Patricia Dunn, HP’s non-executive
chairman, said that the board unanimously selected Hurd.
“Our search for a new leader to
return HP to sustained success has been focused and thorough,” said
Dunn. “A screening team of board members, consisting of myself, Jay
Keyworth and Tom Perkins, established a broad field of candidates and
interviewed many individuals. We then recommended the strongest contenders
to the board as finalists. Each was interviewed by the entire board, and
Mark was our top choice.”
Hurd will take up his new duties on
April 1. His compensation package was not disclosed.
Hurd had spent 25 years at NCR, a 121-year old company that was the grooming ground for IBM's "founder," Tom Watson Sr., in the early 1900s. In fiscal 2004, NCR generated revenues of $6.0 billion, up 7% from a year earlier, as net income rose nearly five-fold to $290 million. More importantly for HP shareholders, the NCR stock rose 332% since Hurd became its CEO two years ago. But not today...
Although Hurd's selection wasn't announced until after the market closed, rumors of the choice drove HP shares up $1.99, or 10%, to close at $21.78 on the New York Stock Exchange. NCR shares, on the other hand, slumped 17% to close at $31.40.
Guess that says it all... at least
from Wall Street's perspective.
PHOENIX, Mar 31 – Have you heard how much Hurd is worth? Well, according to an HP regulatory filing as of late Tuesday (Mar 29), the new HP CEO will receive a signing bonus of $2 million, and an annual base salary of $1.4 million. But Hurd could earn substantially more under various short- and long-term incentive programs, the document said.
On his first day on the job, for example, Hurd also will be granted a stock option to purchase 700,000 shares that will vest at a rate of 25% a year, starting on his first anniversary with HP. He also will be granted additional options and restricted stock to compensate for NCR shares he forfeited when he left that company.
So that would suggest Hurd is worth a few million dollars a year, right? Forget it. He has already proven that he is worth $7.5 billion - a day!
Take a look at the above chart. When the news of Hurd's appointment hit the Street, HP's market cap rose by over $6.3 billion, while NCR's dropped by over $1.1 billion. And now, two days later, we see that both stocks got to keep their gains/losses whose aggregate value is about $7.5 billion.
So Mark Hurd is HP's new $7.5 billion-man. At least that's what we Hurd on the Street...
Happy bargain hunting!
For additional Annex Research reports, check out...
2005 IT: EDS Executive Suite; HP's New CEO (Mar 2005); An iSeries Revival (Mar 2005); EDS Booster Club Fees Rise (Mar 2005); An Upside-Down View (Mar 2005); The Worst of Both Worlds (Mar 2005); Octathlon 2005: Accenture Wins (Mar 2005); IBM Global Services: Smaller, Shorter - Better? (Mar 2005); IBM 5-yr Forecast: Quality over Quantity (Mar 2005); Rumor Lifts EDS', Fujitsu's Shares (Mar 2005); Capgemini: Turning the Corner (Feb 2005); IBM Servers to Grow Again (Feb 2005); Carly's Fickle Fans (Feb 2005); CSC: Gearing Down on Purpose (Feb 2005); EDS: Grossly Overpriced Stock (Feb 2005); IBM Historical Update: 2004 Shot in the Arm (Feb 2005); New HeadTurners Series #1 (Feb 2005); IBM: A Crescendo Finale! (Jan 2005); Accenture: Strong Finish, Better Start (Jan 2005); Annex Coverage 2004: IT Services Dominate (Jan 2005)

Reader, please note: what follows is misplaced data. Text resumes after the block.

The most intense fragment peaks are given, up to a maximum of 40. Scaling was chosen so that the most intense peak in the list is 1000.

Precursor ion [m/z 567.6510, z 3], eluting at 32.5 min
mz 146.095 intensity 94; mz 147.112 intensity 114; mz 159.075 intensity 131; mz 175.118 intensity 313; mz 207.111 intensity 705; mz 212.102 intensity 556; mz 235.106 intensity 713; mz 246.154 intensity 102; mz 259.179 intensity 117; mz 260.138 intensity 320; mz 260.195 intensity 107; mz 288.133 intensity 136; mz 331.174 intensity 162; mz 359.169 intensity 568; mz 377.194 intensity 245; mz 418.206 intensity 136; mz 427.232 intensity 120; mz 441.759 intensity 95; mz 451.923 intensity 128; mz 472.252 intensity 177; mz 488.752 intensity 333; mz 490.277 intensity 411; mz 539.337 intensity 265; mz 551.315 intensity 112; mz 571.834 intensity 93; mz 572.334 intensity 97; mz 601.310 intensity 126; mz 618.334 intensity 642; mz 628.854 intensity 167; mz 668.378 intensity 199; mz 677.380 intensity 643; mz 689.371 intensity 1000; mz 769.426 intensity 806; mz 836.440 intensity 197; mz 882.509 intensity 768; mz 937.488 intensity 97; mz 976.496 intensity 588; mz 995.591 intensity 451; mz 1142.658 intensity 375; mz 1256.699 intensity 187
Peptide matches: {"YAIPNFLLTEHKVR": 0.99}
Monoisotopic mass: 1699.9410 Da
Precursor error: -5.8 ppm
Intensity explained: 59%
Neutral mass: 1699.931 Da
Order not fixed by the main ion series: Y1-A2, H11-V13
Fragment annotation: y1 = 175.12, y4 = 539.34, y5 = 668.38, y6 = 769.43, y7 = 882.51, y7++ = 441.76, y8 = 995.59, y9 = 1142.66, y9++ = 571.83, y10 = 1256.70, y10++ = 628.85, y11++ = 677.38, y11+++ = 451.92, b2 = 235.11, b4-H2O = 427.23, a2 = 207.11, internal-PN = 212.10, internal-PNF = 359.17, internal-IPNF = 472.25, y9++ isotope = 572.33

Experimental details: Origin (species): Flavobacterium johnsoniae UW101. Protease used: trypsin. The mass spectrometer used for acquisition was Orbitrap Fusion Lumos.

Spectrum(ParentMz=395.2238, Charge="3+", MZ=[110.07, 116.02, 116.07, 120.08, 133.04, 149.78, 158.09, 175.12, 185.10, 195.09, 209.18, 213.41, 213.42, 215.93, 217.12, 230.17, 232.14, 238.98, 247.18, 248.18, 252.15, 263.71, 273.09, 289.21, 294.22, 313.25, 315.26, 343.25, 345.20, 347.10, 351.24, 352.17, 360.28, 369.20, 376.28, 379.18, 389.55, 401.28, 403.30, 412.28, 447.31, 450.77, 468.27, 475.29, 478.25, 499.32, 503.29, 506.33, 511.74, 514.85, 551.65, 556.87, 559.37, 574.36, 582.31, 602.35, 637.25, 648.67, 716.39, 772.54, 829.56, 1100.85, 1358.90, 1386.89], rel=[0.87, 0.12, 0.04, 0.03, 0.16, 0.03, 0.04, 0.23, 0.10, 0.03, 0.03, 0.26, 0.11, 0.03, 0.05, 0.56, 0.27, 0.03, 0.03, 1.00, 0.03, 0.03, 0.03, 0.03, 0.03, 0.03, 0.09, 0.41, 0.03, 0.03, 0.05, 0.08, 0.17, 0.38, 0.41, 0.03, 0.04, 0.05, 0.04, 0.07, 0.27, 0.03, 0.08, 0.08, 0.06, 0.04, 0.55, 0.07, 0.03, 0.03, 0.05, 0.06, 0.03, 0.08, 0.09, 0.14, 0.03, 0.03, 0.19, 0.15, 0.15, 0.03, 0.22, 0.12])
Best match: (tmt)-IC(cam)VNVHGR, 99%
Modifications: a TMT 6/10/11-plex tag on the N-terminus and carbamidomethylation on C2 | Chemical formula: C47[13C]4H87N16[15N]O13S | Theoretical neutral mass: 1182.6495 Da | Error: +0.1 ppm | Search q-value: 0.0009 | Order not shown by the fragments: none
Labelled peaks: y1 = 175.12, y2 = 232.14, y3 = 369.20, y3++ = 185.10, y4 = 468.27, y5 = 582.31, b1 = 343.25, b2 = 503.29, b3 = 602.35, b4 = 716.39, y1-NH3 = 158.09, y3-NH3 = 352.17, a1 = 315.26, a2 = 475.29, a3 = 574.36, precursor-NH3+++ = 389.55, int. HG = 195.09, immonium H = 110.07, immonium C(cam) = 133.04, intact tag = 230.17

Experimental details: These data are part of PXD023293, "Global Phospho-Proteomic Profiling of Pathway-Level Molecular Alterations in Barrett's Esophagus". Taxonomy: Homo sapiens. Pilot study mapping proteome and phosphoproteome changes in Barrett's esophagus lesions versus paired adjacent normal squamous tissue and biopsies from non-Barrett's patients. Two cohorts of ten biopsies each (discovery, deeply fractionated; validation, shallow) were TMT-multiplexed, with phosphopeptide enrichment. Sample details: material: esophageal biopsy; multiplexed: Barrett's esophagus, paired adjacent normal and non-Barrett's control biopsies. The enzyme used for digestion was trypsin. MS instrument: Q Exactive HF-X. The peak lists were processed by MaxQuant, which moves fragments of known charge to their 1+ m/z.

2004 IT: EDS: The Titanium Stock (and other Wall Street tales) (Dec 2004); IBM PC: Good Riddance (Dec 2004); Fujitsu: Recovery Continues (Nov 2004); IBM Server Renaissance (Nov 2004); HP Hits Home Run (Nov 2004); Capgemini: Revenue, Stock Soars (Nov 2004); EDS: Jordan's Swan Song? (Nov 2004); To Russia with Love and $ (Oct 2004); IBM: Slow Quarter No Longer (Oct 2004); Accenture: Revenues, Profits Up, Stock Down (Oct 2004); Capgemini: A Takeover Target? (Oct 2004); Sellout of America (Oct 2004); Spy Wars (Sep 2004); Outsourcing Boomerang (Sep 2004); EDS to Cut Up to 20,000 More Jobs (Sep 2004); Capgemini Stock Plummets on Unexpected Loss (Sep 2004); HP Savaged by Wall Street (Aug 2004); Moody's Lowers the Boon on EDS (July 2004); HP: Delivering Value Horizontally (June 2004); Accenture: Revving Up a Notch (June 2004); Beware Your CFO! (May 2004); IBM: Changing of the Guard (May 2004); Capgemini: Texas-size Home Run (May 2004); Following the Money (May 2004); EDS: On a Wink and a Prayer (Apr 2004); HPS Wins by a Nose! (Octathlon 2004); Accenture: Burning the Track (Mar 2004); IGS: "Crown Jewel" Restored? (Mar 2004); HP: Still No Cigar (Feb 2004); Cap Gemini: Another, Smaller Loss (Feb 2004); CSC: Good Quarter Gets Boos (Feb 2004); EDS: "Hot Air Jordan" Flaunts Flop as Feat (Feb 2004); IT Industry: Whither Goeth It? (Jan 2004); Cronyism Is Alive and Well at EDS" (Jan 2004)